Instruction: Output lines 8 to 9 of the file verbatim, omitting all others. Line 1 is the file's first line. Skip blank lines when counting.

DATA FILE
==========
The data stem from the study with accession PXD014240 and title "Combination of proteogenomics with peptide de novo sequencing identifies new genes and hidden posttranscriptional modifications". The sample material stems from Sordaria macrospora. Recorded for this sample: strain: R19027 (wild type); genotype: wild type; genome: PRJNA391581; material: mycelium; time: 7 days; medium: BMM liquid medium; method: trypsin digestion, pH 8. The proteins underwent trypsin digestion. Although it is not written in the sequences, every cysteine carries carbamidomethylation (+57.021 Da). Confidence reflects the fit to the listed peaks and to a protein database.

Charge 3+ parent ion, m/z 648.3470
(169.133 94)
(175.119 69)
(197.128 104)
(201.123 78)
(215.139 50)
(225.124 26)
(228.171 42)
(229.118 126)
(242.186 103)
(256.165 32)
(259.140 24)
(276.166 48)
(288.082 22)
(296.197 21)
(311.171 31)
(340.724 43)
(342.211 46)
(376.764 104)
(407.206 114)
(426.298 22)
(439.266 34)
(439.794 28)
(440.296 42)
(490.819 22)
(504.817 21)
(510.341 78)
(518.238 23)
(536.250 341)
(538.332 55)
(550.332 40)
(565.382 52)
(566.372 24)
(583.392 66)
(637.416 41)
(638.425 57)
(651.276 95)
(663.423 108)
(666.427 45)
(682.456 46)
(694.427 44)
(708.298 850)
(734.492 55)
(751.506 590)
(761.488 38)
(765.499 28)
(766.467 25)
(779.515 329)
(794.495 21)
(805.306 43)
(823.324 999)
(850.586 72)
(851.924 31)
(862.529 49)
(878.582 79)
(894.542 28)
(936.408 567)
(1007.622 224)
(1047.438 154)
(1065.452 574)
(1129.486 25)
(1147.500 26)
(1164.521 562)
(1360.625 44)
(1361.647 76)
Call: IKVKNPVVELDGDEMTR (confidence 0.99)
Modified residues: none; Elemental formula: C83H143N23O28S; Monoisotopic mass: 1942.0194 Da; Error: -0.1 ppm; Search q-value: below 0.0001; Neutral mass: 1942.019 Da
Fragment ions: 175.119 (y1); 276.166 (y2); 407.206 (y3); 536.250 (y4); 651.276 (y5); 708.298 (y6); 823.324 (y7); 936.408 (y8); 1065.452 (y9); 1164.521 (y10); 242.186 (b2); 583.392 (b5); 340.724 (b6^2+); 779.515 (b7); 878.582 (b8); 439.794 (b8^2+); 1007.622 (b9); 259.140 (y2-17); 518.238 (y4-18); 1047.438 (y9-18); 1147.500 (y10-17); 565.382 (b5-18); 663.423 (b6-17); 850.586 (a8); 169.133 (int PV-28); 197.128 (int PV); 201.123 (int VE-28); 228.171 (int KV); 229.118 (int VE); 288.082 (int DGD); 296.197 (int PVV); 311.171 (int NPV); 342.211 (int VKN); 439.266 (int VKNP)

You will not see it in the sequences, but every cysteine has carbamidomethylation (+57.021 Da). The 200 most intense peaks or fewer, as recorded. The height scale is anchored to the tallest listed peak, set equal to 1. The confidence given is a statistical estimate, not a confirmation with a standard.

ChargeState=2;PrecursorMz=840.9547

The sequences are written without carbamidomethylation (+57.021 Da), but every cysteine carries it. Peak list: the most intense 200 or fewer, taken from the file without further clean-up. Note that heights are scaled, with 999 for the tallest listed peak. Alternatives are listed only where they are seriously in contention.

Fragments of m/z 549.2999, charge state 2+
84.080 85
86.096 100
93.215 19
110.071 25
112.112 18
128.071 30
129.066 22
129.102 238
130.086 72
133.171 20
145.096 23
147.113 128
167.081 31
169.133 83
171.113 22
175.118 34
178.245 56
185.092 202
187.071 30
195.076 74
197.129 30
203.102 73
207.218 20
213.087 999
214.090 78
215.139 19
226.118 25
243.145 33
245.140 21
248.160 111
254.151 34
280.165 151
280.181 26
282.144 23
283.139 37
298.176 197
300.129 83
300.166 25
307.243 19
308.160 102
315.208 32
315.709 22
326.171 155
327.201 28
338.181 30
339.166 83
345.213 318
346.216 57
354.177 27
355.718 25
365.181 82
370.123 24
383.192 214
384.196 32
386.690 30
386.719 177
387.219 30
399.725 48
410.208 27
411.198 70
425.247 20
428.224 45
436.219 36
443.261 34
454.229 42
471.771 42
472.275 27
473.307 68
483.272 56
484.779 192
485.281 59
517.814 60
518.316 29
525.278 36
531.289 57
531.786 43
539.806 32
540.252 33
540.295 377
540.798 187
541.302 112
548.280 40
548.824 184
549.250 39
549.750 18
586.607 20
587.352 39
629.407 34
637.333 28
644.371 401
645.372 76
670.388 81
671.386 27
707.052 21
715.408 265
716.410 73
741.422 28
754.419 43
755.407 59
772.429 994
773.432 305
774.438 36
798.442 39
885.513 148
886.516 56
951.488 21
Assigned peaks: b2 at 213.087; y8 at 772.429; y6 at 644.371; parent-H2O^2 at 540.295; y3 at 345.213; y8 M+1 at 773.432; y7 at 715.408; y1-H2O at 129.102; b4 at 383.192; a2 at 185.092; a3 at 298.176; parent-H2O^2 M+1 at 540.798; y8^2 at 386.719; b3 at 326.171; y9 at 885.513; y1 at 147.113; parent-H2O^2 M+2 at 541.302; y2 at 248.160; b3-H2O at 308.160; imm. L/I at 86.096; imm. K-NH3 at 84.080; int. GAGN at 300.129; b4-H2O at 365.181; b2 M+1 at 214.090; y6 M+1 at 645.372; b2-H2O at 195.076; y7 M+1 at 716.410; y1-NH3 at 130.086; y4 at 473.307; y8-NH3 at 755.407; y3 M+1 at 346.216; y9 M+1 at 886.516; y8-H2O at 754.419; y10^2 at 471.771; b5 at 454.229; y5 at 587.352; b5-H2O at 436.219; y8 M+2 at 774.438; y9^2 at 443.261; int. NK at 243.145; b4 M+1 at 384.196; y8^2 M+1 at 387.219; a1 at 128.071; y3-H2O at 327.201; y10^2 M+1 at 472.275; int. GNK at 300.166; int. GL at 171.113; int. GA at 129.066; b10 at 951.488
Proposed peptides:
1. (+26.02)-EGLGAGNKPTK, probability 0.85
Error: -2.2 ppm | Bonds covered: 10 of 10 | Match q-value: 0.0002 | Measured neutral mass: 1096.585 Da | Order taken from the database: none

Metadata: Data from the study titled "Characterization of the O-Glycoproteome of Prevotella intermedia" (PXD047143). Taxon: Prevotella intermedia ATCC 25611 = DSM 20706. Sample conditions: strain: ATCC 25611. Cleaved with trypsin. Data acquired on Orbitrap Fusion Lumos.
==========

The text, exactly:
(225.124 26)
(228.171 42)